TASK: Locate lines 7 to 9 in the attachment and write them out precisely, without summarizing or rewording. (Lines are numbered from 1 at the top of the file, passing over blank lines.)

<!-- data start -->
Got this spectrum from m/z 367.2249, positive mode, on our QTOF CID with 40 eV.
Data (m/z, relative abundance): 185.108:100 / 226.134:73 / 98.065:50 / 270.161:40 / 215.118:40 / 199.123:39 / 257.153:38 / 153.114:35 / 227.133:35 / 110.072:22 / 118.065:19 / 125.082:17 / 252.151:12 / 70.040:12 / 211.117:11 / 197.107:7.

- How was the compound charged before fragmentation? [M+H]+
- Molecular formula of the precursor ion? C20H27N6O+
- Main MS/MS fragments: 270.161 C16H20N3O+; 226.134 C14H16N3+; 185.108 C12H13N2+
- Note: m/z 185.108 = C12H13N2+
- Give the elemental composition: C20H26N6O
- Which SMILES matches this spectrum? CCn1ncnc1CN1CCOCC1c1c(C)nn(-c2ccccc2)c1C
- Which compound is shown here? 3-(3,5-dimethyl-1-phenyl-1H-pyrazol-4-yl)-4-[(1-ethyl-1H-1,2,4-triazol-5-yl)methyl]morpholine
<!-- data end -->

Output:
- Give the elemental composition: C20H26N6O
- Which SMILES matches this spectrum? CCn1ncnc1CN1CCOCC1c1c(C)nn(-c2ccccc2)c1C
- Which compound is shown here? 3-(3,5-dimethyl-1-phenyl-1H-pyrazol-4-yl)-4-[(1-ethyl-1H-1,2,4-triazol-5-yl)methyl]morpholine